Tasmanian motorcyclists have been reminded to take care with the joint release of coroner investigations into nine deaths on the state's roads in recent years.
Spanning a 14-month period to March last year, the circumstances of the deaths vary but are attributed to a combination of speed, alcohol, drugs inattentiveness and unroadworthy vehicles, three of Tasmania's coroners wrote in a statement Friday.
An effort to "raise public awareness" around the motorcycle deaths in the state led to the decision to release the findings together. "Motorcyclists are are exposed to a significantly higher risk of death than other motorists," they said.
The circumstances of each death did not require the coroners' to make comments or recommendations, however after two investigations the reporting coroners stressed the risks associated with the vehicles.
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In the case of Aidan Denis Saltmarsh, who died after a crash at Margate in December 2017, chief coroner Olivia McTaggart wrote that her findings highlighted the "vulnerability" of motorcyclists when riding error or excessive speed combined with the consumption of alcohol or drugs.
Police at the time calculated the 36-year-old had been travelling 97km/h in an 80km/h hour zone, prior to sliding out while navigating a sweeping right-hand curve on the Channel Highway. Toxicological analysis found a blood alcohol level of 0.06, along with the presence of cannabis, codeine and anti-depressants.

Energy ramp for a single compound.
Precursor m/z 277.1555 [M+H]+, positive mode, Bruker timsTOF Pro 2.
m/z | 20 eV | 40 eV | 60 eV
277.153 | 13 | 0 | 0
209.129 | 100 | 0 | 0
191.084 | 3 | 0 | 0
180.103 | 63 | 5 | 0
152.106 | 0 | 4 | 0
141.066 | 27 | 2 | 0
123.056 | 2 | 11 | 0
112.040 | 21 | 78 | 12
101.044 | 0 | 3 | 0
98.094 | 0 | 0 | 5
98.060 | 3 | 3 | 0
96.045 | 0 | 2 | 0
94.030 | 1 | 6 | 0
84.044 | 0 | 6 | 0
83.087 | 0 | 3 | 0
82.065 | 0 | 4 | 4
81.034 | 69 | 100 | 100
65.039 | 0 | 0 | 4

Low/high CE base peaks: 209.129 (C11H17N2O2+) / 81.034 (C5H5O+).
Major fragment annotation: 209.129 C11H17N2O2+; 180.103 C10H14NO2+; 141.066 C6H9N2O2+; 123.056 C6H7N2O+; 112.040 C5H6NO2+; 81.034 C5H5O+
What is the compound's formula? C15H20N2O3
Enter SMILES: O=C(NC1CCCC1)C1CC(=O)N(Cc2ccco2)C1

Daniel Mollross died in February 2018 on Black Hills Road at Magra after his unroadworthy motorcycle - being ridden on the wrong side of the road at about 20km/h more than the speed limit - hit a car. Mr Mollross' blood alcohol level was at least twice the legal limit.
"Once again this death resulted from a fatal combination of speed and alcohol consumption on a motorcycle that was not roadworthy," coroner Simon Cooper wrote.
In all cases, the coroners offered their condolences to the families and loved ones.
As a government way take road safety very seriously.Health Minister Sarah Courtney
A spokesperson for the Road Safety Advisory Council echoed the coroners' sentiment. They highlighted the fact that though comprising about 4 per cent of registered vehicles in the state, motorcycles account for 18 per cent of crash deaths.
The lack of protection when compared to car drivers made motorcyclists vulnerable, they said. Though important, helmets are not "100 per cent" crash-proof and protective clothing should also be worn.
The spokesperson said inexperience was one of the major causes of motorcyclists death and injury - adding that changes to licencing in 2017 included a greater emphasis on practical skills.
"As a government way take road safety very seriously," Health Minister Sarah Courtney said Friday. She noted the government treated all coroner's reports seriously too.
"And indeed, in January last year, we actually started a new program specifically targeting motorcyclists to make sure that they've got the skills and training they need before they go out on the road."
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